Mosquitoes that feed on poultry blood usually belong to the genera Culex, Aedes, or Psorophora. Large numbers can decrease egg production or cause death. Mosquitoes transmit Plasmodium gallinaceum (chicken malaria), P hermansi (in turkeys), and other Plasmodium species causing avian malaria. They also transmit many viruses, including Eastern and Western equine encephalomyelitis, St. Louis encephalitis, fowlpox, and West Nile viruses. West Nile virus is transmitted from infected birds to other birds primarily by mosquitoes, particularly Culex spp in the USA, and has been found in >200 species of birds in America, including chickens, turkeys, pigeons, budgerigars, cockatiels, ducks, finches, and birds of prey. (Also see West Nile Virus Infection in Poultry.)
Removal of mosquito-breeding habitats by emptying water-filled containers, clearing pool and pond edges of emergent vegetation, draining swampy areas, and filling low areas that collect water are the best physical control measures. Insecticidal control involves chemicals such as malathion, propoxur, permethrin, chlorpyrifos, or temephos. Insect growth regulators such as methoprene and diflubenzuron are also effective. Microbial control of mosquito larvae uses Bacillus thuringiensis israelensis and, against Culex spp, Bacillus sphaericus. Screening to prevent mosquito entry, residual wall sprays, and fogging within poultry houses also aid in control.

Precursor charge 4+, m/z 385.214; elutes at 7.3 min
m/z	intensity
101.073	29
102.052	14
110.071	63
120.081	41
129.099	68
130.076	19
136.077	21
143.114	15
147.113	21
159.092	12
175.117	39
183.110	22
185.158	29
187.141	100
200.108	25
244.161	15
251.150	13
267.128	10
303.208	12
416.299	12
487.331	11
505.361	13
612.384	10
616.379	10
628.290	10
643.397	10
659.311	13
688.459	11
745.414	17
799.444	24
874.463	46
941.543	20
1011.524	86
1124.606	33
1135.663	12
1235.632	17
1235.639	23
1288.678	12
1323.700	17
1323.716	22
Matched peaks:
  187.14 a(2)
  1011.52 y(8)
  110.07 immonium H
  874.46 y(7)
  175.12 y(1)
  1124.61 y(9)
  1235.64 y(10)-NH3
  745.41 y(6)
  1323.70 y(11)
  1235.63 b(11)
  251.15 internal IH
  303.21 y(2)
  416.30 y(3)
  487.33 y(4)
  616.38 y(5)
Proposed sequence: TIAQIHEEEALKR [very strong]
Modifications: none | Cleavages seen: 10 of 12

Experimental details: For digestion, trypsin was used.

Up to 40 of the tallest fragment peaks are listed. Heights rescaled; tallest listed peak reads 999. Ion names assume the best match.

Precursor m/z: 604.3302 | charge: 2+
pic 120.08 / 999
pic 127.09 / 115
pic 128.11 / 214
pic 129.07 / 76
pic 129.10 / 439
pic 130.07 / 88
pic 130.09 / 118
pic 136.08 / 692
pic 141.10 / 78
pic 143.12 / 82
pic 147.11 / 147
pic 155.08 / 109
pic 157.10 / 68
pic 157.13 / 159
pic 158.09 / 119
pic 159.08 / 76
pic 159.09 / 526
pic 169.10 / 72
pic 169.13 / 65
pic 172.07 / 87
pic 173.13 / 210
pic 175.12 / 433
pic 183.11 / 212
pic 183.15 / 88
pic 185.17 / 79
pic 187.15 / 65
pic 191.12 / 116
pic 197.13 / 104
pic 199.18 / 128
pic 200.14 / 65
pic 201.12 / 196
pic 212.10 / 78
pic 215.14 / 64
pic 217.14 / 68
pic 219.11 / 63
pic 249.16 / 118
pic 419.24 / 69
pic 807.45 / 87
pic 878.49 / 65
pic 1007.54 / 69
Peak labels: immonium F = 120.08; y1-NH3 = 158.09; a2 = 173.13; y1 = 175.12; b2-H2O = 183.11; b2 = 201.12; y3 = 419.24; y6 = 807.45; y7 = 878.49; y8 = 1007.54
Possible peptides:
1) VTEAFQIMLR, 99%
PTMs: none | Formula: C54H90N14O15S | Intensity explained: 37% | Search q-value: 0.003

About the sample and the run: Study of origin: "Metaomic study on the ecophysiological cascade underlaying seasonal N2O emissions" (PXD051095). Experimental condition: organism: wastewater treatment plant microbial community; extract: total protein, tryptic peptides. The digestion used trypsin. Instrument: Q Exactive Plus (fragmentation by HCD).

Last full review/revision October 2013 by James R. Philips, PhD